I want to use solar cells as power source. Let's say I am using 12 cells, and that gives me 43W of power. I will use this power source to power multiple ICs, such as this current sensor. How can I determine how much power the sensor consumes? I want to know this because if I want use multiple of them or any other ICs, I may want to make sure that my power source has enough power.

I am very new to schematic design. I wonder if power is a must thing that we need to think about while doing schematic design.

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  • \$\begingroup\$ I think when you say "schematic design" you mean "circuit design" -- at least, I hope so. There's a lot of planning work that goes into an electronic circuit design that happens before you start working up the schematic. \$\endgroup\$
    – TimWescott
    Mar 18 at 23:33
  • \$\begingroup\$ 43W is a lot of available power, much more than you'd need for almost any conceivable circuit. \$\endgroup\$
    – td127
    Mar 18 at 23:39

2 Answers 2


You can read the data sheet how much the sensor chip itself requires for operation. It's commonly called supply current or quiescent current.

And strictly speaking, you really don't consider the power consumption of chips at the schematic design stage any more. Those considerations should be done at a step that happens before starting the schematic design, where you decide what chips you have to use and how to power them, and then start with the schematics when you have determined what parts to use and how to power them, and what kind of connections they need to work and perform their function.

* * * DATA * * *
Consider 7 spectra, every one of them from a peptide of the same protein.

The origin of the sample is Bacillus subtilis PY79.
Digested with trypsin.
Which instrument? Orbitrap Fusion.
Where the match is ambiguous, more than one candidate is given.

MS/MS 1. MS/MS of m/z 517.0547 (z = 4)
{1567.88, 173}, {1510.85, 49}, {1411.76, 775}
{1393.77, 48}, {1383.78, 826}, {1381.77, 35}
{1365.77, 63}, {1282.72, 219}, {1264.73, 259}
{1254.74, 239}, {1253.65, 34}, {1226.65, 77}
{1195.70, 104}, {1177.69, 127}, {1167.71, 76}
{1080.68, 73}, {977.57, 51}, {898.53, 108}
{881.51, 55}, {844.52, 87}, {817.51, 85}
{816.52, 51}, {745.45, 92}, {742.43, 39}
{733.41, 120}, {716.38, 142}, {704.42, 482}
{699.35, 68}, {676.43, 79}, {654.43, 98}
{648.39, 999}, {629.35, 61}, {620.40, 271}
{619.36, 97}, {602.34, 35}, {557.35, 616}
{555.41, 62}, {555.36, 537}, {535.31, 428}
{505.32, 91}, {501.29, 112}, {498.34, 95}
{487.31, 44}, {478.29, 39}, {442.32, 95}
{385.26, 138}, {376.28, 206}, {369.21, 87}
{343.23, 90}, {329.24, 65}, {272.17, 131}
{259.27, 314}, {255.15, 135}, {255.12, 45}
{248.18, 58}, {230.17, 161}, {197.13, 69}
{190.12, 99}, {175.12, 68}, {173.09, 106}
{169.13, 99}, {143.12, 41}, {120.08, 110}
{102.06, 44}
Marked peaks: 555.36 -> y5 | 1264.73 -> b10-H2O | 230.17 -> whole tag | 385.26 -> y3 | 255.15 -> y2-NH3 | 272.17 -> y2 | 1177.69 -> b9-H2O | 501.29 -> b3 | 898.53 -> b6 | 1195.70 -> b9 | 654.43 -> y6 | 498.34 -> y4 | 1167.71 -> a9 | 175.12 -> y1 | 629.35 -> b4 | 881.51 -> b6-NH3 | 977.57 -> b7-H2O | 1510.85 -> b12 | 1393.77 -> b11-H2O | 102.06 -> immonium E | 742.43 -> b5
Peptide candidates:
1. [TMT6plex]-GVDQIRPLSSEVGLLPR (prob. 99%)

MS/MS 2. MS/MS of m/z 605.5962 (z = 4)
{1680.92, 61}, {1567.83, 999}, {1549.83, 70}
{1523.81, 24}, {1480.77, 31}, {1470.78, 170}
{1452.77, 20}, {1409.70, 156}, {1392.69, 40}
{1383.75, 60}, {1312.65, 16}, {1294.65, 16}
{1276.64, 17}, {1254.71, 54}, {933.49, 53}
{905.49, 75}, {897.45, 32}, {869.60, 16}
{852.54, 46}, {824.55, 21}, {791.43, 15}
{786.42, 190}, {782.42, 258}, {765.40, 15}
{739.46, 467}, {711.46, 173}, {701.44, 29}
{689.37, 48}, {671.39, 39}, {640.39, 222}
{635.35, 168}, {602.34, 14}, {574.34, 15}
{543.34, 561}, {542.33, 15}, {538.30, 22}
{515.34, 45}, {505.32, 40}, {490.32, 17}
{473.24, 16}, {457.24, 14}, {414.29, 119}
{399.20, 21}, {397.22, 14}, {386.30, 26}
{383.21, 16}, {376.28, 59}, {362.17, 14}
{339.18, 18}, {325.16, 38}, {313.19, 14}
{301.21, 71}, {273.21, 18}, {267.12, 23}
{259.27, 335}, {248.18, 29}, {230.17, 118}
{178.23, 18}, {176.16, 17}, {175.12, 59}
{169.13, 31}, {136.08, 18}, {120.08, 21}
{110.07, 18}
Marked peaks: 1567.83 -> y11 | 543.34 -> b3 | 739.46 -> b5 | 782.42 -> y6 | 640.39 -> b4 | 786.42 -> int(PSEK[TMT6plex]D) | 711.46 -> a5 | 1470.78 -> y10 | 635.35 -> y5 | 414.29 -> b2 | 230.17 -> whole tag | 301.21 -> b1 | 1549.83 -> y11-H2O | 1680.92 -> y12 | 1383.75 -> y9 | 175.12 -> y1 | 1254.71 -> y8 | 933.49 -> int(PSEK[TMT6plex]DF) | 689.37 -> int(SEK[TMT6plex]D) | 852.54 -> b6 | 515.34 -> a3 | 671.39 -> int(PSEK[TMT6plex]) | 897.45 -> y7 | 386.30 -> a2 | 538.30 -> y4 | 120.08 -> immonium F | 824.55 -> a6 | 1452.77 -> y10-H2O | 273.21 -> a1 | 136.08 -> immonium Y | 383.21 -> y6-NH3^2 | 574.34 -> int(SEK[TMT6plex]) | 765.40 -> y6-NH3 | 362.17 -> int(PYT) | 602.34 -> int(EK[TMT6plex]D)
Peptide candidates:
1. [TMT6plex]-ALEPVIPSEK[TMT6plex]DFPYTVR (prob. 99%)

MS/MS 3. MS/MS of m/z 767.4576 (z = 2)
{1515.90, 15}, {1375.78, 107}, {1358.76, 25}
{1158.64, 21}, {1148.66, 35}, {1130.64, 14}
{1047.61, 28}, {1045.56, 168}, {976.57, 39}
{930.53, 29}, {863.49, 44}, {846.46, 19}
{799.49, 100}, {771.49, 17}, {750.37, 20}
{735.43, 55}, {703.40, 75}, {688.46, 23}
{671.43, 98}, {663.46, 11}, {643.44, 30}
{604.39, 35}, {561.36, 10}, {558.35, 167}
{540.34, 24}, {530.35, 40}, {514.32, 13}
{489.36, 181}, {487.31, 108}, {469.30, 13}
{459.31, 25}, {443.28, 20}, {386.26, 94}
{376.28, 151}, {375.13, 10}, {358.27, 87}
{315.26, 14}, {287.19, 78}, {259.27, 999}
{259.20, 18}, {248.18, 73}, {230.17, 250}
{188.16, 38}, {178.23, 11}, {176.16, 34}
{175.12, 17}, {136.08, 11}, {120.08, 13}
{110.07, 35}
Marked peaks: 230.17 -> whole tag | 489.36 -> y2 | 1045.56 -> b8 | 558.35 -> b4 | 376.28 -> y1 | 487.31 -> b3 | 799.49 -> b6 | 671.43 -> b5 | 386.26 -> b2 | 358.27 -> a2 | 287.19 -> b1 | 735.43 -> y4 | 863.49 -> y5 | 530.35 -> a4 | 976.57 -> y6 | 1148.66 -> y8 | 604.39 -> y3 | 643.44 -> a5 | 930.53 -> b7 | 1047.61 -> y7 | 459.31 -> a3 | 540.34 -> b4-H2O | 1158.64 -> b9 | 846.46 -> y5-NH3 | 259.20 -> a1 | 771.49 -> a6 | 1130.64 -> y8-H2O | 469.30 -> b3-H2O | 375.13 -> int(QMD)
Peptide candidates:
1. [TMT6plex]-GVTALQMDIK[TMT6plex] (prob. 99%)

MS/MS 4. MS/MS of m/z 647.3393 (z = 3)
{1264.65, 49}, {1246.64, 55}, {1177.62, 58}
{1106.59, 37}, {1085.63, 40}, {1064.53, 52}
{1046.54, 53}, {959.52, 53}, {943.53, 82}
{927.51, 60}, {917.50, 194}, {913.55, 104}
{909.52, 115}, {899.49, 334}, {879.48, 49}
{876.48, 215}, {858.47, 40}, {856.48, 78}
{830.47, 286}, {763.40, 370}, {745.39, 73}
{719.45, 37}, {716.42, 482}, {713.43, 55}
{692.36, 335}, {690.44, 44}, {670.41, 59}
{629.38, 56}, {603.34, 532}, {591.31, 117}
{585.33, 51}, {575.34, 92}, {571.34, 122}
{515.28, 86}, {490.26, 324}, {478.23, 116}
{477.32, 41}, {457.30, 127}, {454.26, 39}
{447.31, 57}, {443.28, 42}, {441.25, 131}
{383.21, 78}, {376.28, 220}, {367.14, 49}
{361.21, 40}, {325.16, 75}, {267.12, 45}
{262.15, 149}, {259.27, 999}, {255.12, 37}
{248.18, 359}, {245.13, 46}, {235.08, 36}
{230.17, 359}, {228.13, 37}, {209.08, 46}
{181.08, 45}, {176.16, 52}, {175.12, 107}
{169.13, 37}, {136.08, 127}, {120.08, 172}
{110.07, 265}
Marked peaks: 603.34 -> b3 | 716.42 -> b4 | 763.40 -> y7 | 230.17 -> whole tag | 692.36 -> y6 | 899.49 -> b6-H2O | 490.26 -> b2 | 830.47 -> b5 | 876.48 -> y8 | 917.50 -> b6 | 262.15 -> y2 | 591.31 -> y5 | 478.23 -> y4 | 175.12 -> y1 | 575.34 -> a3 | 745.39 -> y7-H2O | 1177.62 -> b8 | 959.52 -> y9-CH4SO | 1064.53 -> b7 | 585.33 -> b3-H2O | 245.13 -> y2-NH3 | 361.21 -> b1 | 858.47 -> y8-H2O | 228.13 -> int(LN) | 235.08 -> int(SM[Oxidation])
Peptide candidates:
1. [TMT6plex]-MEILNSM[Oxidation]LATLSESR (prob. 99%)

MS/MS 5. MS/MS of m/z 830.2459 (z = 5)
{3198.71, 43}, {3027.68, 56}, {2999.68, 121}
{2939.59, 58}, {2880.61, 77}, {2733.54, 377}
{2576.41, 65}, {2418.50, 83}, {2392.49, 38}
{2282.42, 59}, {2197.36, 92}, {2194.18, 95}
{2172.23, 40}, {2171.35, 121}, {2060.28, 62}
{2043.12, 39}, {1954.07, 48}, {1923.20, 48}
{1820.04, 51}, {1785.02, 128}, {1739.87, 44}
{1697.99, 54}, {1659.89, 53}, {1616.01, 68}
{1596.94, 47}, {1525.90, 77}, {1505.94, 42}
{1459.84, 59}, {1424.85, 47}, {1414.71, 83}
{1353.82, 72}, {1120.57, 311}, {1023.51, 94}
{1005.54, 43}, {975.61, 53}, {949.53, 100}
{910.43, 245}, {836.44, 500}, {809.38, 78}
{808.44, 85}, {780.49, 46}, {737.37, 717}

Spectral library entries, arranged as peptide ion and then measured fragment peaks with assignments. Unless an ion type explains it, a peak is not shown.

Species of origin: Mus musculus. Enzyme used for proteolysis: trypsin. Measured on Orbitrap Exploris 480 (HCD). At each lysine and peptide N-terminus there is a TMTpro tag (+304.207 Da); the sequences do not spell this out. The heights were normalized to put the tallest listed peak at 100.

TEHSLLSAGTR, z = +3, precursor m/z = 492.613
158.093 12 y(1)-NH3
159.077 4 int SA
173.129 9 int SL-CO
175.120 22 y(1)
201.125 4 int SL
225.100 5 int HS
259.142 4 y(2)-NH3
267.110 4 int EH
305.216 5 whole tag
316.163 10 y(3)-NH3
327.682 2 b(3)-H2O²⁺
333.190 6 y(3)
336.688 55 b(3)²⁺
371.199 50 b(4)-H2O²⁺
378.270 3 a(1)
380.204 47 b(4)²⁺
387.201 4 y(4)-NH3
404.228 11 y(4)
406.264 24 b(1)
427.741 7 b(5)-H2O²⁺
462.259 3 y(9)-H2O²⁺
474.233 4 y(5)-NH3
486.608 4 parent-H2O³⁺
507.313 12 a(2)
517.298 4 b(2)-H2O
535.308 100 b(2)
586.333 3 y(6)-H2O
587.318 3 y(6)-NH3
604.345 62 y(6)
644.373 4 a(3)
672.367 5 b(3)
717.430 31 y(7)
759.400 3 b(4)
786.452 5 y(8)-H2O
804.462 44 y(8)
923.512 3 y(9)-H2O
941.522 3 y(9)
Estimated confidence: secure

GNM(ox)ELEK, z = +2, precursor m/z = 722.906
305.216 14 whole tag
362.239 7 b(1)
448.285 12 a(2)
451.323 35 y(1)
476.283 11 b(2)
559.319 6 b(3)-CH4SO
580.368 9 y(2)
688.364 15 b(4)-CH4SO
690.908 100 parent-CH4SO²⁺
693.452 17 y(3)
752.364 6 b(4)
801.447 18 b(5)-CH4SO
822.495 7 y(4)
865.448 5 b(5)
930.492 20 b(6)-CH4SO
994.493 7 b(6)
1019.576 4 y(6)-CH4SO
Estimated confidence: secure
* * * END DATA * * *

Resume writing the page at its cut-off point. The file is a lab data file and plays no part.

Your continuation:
Chip data sheets should give the power (or current) consumption of the chips, at least in some ideal condition. Then you can start from there and estimate how power the chip will really consume.

For most chips, the current consumption listed will be with the chip in operation, but with no loads on the output pins. However, any good data sheet will list the conditions under which a given parameter is specified -- so if, for instance, the chip will only work properly with some output pins loaded, the manufacturer should (and maybe will) give you a power figure for that condition.

Then you have to add in any load that you're putting on the chip -- i.e., if you're driving something with an amplifier, the current to do that is on top of the amplifier's quiescent current. Similarly, if it's some logic circuit, then any loads you put on the output pins (other chips, LEDs for indicator lights, etc.) will add to the current consumption.

Generally if you're serious about estimating power consumption, you'll end up with a giant spreadsheet that lists each component, it's quiescent current, any additional current draw you're causing it to have, and it's overall current. Then you sum up that "overall current" and you have an answer.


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